Protesters take to streets against C'wealth Games
Thursday, September 30, 2010; 8:59 AM
NEW DELHI -- Protesters took to the streets of the Indian capital Thursday for a second straight day of demonstrations, demanding a boycott of the Commonwealth Games that begin this weekend.
A coalition of more than 20 groups calling itself the "Anti-Commonwealth Games Front" demanded a boycott of the Queen's baton relay and the games, expected to start Sunday. They were holding placards reading "boycott the poverty games" and "we want schools, not stadiums."
About 100 people demonstrated 550 yards from the organizing committee's office in central Delhi.
On Wednesday, Indian activists, upset with what they claimed were racist remarks by Commonwealth Games Federation chief executive Mike Hooper, burned an effigy of Hooper and shouted slogans.
Carrying signs that said "Racist Hooper Go Back," the crowd was upset that Hooper had reportedly made remarks blaming the Indian population for poor games preparation that included incomplete venues and unlivable conditions at the athletes' village for delegations that arrived last week. Hooper has denied making any offensive remarks, and has the backing of Commonwealth Games Federation president Mike Fennell.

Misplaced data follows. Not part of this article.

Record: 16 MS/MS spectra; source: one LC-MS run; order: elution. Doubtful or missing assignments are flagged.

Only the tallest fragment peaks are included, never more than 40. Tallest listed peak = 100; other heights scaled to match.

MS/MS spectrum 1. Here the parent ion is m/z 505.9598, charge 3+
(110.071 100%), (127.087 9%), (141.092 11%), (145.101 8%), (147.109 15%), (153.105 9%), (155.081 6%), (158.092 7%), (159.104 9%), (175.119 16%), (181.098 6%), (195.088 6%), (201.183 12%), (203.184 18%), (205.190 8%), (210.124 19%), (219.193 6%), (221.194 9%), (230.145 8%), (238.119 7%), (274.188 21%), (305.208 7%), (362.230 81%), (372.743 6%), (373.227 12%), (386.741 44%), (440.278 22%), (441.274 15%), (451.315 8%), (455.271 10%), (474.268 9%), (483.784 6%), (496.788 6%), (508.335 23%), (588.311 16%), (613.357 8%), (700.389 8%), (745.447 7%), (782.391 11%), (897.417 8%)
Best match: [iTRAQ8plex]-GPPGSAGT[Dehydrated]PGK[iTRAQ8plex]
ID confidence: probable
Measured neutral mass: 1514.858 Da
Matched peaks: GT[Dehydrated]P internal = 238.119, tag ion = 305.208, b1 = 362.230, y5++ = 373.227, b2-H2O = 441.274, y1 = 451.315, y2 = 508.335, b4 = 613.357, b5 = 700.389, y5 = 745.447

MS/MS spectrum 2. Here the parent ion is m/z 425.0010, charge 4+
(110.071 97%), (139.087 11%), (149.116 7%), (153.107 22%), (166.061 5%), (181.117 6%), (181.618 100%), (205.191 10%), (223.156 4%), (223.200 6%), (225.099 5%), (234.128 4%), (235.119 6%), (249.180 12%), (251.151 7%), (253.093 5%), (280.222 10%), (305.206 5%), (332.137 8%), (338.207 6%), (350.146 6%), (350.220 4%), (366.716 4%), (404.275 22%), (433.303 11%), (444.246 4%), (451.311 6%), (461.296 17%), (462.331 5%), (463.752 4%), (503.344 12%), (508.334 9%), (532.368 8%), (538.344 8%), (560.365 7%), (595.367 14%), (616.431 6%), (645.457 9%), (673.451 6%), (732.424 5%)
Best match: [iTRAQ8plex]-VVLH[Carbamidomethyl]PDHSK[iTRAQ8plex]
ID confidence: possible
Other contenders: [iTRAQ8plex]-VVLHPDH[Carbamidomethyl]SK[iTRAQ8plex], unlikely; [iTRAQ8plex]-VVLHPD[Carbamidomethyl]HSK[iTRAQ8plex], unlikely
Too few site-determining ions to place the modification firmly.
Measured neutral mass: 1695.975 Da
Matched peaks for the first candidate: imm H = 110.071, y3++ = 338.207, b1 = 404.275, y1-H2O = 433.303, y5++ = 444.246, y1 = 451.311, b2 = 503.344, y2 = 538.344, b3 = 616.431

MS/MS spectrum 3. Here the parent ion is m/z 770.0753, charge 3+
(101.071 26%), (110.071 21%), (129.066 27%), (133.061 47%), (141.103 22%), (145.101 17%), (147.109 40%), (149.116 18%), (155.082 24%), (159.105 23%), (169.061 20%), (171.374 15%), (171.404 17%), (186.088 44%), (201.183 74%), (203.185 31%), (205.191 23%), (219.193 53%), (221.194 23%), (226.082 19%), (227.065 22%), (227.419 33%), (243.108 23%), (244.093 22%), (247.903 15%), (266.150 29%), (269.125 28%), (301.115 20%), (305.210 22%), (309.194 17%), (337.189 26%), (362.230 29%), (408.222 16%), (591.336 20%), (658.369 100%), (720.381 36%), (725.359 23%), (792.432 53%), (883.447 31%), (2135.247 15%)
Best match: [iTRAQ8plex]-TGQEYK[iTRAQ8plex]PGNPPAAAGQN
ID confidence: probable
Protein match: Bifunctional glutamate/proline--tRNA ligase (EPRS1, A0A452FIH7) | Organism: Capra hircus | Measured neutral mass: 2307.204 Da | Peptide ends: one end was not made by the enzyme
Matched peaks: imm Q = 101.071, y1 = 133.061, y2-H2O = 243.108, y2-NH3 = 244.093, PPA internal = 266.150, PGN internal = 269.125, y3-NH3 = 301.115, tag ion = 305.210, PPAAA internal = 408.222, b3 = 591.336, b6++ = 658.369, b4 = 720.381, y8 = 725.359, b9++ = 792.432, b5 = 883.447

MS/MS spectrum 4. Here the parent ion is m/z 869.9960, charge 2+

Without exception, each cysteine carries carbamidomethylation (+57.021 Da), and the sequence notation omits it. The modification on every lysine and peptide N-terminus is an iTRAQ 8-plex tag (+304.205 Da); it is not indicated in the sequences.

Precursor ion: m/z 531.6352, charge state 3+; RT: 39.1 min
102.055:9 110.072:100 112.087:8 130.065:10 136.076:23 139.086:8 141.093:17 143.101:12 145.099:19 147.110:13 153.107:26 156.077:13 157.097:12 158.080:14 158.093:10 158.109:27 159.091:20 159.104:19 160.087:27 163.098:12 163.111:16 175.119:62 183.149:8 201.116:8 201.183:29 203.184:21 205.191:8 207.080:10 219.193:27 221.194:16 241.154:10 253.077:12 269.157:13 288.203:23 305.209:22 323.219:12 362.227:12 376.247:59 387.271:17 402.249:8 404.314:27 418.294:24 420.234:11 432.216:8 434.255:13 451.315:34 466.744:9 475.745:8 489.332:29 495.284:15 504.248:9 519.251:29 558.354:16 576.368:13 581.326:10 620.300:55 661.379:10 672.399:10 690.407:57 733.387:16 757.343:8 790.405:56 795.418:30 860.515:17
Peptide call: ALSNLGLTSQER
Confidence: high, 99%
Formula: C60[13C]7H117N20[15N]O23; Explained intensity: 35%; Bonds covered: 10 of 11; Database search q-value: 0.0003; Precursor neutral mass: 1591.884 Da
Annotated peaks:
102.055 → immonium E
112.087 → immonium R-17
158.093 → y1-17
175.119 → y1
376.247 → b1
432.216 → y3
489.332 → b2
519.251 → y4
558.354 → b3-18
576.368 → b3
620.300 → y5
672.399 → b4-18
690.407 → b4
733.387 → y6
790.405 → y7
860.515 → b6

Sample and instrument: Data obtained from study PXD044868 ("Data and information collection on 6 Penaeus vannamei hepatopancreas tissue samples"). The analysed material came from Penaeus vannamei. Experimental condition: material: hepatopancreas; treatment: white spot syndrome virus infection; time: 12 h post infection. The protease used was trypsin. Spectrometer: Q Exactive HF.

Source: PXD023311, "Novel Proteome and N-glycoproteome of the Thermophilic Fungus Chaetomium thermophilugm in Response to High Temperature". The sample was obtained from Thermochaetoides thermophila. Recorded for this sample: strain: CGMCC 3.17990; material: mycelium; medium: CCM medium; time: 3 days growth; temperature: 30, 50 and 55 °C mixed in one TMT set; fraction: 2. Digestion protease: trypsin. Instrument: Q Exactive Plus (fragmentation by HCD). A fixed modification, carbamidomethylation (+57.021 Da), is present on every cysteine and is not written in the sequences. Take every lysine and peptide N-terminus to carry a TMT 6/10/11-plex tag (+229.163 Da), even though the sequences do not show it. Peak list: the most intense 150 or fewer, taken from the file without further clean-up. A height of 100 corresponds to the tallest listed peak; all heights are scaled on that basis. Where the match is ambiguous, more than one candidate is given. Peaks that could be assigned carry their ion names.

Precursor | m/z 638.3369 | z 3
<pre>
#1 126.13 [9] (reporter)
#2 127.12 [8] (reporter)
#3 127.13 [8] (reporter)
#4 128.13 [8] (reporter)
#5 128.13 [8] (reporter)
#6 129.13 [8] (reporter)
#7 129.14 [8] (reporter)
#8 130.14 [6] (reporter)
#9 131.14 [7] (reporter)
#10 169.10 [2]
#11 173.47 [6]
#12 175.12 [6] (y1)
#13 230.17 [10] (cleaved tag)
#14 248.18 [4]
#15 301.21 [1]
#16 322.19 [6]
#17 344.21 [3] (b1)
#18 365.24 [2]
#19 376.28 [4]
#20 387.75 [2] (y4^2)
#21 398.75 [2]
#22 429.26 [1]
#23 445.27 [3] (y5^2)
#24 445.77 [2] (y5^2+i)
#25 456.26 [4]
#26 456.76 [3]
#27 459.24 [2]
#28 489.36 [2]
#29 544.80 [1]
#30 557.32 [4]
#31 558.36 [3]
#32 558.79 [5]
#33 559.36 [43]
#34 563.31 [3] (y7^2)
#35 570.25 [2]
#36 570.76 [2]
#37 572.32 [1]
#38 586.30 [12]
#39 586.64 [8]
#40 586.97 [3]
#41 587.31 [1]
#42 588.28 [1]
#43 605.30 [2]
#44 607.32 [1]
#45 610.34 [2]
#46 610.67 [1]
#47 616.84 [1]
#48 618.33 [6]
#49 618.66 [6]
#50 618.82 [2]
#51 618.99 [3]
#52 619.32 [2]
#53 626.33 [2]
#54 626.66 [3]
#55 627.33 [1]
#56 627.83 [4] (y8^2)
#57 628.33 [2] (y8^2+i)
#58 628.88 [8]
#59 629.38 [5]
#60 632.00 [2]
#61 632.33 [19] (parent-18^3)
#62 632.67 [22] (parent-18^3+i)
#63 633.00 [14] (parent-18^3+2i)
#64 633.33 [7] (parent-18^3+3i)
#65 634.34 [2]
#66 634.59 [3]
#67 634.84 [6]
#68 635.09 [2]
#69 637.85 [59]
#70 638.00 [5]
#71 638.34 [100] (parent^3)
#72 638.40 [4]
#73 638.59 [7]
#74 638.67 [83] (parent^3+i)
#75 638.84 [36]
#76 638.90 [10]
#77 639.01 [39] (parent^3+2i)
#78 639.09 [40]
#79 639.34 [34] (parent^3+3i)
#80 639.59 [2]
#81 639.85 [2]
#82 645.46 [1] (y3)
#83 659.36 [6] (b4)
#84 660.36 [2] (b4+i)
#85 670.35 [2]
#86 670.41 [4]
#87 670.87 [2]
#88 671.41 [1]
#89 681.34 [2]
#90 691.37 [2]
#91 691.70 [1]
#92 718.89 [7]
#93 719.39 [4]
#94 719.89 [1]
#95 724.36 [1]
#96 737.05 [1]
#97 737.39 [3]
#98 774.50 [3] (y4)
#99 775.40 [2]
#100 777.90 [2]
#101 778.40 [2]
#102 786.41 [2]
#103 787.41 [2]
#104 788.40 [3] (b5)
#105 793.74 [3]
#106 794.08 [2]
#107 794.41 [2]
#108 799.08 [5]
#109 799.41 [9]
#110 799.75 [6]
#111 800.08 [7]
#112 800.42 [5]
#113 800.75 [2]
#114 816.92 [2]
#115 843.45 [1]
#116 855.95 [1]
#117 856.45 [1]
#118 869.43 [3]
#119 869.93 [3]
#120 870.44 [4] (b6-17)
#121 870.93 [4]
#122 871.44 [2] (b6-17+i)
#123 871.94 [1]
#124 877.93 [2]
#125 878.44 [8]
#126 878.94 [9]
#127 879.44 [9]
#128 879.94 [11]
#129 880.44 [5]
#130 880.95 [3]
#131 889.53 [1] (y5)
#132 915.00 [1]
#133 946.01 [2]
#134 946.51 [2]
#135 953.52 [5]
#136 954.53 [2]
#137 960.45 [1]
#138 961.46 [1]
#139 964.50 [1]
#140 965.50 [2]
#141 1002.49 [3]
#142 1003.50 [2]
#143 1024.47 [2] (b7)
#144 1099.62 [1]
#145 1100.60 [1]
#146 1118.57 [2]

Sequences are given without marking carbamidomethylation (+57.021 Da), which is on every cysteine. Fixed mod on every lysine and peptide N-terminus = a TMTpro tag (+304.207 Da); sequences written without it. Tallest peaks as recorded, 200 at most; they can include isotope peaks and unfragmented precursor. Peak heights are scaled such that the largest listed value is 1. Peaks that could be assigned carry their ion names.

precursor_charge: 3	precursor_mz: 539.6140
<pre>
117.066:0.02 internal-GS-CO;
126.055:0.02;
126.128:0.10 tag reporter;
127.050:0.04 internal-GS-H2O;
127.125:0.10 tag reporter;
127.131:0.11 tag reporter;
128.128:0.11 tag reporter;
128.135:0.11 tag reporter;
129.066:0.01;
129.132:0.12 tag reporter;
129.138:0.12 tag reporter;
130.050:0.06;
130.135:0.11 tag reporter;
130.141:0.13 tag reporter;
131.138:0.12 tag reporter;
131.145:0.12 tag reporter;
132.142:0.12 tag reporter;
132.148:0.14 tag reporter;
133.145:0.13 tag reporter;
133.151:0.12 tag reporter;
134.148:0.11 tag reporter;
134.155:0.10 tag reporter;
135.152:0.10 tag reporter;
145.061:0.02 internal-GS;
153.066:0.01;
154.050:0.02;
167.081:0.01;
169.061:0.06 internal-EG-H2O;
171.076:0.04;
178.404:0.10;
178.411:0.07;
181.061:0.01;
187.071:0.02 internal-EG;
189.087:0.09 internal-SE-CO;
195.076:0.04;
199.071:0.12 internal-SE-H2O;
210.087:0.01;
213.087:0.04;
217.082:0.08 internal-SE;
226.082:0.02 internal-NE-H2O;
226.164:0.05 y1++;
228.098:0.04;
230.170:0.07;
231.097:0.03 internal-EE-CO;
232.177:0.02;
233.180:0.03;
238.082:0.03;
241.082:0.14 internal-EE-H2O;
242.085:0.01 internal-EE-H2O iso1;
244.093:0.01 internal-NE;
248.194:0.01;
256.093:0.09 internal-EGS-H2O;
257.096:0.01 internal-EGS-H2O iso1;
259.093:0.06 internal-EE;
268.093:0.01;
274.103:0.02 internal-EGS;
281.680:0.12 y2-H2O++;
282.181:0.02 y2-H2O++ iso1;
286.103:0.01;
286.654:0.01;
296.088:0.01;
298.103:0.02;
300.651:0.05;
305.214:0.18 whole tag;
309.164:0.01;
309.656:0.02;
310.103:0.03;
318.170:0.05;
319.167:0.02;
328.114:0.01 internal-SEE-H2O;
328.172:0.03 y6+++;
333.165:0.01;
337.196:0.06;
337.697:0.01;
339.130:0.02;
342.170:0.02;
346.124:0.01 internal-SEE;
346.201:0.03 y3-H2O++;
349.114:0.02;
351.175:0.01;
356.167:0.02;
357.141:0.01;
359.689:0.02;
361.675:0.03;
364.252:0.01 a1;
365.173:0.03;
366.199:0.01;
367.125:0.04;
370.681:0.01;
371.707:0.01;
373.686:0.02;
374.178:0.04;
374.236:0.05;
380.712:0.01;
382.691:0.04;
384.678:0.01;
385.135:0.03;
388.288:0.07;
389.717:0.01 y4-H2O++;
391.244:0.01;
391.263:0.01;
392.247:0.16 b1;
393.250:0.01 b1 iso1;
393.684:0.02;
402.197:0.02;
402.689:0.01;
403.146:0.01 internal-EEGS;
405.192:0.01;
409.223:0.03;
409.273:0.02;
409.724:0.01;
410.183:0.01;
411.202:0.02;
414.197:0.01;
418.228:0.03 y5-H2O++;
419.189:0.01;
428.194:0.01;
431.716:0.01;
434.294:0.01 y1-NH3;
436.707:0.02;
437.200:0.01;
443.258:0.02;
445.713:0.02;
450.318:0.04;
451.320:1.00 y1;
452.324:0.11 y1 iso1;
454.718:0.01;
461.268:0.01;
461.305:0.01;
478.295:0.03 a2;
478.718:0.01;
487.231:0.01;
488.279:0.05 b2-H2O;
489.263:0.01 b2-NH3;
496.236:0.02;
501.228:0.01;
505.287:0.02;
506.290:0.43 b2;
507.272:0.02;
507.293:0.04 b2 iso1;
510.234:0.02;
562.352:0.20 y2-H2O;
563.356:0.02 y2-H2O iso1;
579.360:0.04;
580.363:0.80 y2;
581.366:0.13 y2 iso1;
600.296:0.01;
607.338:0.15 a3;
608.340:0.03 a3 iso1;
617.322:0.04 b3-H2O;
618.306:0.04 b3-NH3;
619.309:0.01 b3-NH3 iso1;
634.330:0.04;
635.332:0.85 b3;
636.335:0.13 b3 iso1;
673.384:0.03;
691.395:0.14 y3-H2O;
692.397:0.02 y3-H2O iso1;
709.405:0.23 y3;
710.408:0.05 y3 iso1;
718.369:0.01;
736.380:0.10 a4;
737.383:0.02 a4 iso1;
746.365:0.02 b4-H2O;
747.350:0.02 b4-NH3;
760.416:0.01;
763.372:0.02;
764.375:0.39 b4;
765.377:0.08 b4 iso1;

With more than 100,000 police on duty in New Delhi as security for the games, the protests were kept under control. And the scale of the security was likely to deter any large-scale repercussions in the capital after an Indian court decision in Lucknow, a 14-hour drive away. The Allahabad High Court ruled Thursday that a disputed holy site in the town of Ayodhya should be split between the Hindu and Muslim communities.
Conflict over the site has set off bloody riots in the past, and India has sent hundreds of thousands of troops into the streets to keep order.
The Times of India newspaper reported the alleged costs of accommodating Hooper after he moved to New Delhi to observe preparations for the games. The costs included a $30,000 monthly bill for a sprawling farmhouse from when he arrived until the end of 2008.
On Thursday, the protest groups said India was a poor country and cannot afford the games.
"This is an anti-poor, anti-laborer, anti-public drama of 10 to 15 days that will make people struggle for years," said Jawahar Singh, who heads a group working for the cause of slum dwellers.
"Many people have lost their homes, many have lost their livelihoods. These games are against those very workers who have built the city," he said in Hindi.
According to a World Bank estimate, more than 800 million Indians survive at less than $2 a day.